They were called 'superimposed titles' to differentiate them from intertitles, which were interpolated between moving picture footage, rather than superimposed. Intertitles were referred to at the time as subtitles, to add to the confusion. Reading the rather plodding explanation below, we should remember that these were viewers used to silent films, where the action had to stop when a title card appeared. The idea of a title running concurrently with the action was a bit revolutionary:
Witnessing a picture with superimposed titles, so-called, is an odd adventure. Superimposed titles are explanatory subtitles printed on scenes in the film, which translate the purport of what is being said in another language. They are being used in Europe on the American pictures. The words spoken in English are those translated into German, French or some other language, depending on what country the picture is shown in, so that its dialogue may be understood by the audience.
I saw the French film, 'David Golder,' with superimposed German titles, and a knowledge of that language made it exceedingly easy to folow. The words spoken in French, which is often a difficult language to understand conversationally, acquired meaning as the picture progressed. It would seem, therefore, that the viewing of pictures with superimposed titles is an aid in acquiring a knowledge of a different tongue. Nor is it as complicated nor as distracting a method of witnessing a picture show as might be imagined. (2 January 1932, p.19)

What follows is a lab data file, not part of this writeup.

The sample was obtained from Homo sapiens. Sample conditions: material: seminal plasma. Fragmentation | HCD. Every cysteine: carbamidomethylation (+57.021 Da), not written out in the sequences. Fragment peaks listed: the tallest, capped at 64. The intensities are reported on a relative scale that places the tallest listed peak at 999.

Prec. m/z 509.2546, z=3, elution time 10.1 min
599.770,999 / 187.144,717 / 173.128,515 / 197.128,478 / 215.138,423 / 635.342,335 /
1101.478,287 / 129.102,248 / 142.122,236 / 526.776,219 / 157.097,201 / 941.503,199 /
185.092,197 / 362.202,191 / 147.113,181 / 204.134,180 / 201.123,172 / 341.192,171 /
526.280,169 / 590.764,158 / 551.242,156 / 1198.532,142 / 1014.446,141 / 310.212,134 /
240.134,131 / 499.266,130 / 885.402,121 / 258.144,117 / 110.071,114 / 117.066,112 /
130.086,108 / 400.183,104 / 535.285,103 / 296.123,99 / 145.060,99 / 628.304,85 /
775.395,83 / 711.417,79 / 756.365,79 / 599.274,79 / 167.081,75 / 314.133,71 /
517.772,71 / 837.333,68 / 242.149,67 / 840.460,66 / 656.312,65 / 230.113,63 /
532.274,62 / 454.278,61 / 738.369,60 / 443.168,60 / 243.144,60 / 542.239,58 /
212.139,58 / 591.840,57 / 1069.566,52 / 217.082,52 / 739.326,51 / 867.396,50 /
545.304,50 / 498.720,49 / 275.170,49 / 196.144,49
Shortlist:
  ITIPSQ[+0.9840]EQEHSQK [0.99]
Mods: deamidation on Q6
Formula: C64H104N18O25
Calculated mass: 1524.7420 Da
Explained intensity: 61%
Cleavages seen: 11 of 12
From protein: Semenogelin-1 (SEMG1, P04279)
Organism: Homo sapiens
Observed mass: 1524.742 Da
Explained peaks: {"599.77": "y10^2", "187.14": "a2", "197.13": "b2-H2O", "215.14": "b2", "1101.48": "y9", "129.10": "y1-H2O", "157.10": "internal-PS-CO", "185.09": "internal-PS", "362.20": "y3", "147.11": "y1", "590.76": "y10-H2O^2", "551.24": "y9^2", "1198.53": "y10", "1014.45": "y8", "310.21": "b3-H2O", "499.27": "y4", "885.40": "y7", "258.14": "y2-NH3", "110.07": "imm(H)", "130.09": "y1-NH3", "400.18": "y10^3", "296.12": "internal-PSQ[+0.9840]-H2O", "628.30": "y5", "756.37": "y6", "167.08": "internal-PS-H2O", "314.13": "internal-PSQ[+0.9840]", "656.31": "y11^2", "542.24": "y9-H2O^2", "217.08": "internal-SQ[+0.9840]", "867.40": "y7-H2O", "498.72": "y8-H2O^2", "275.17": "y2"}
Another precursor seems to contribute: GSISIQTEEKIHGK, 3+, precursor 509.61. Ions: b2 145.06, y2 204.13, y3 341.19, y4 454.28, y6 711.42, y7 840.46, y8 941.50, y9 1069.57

Harry Baur, as David Golder (Duvivier, 1931) with his horrible daughter Joyce, played by Jackie Monnier
As a bonus extra feature on this blog post, here's a snippet by Harrison Carroli a few months later in the Evening News of Wilkes-Barre, Pennsylvania:
A superimposed title, in case the term leaves you with a blank feeling, is the old-fashioned silent title cut down to a narrow strip and imposed across the bottom of the image on the screen. In Japan it's a perpendicular strip along the side. This title translates or explains the English dialogue, which goes on without interruption.(22 April 1932, p.9)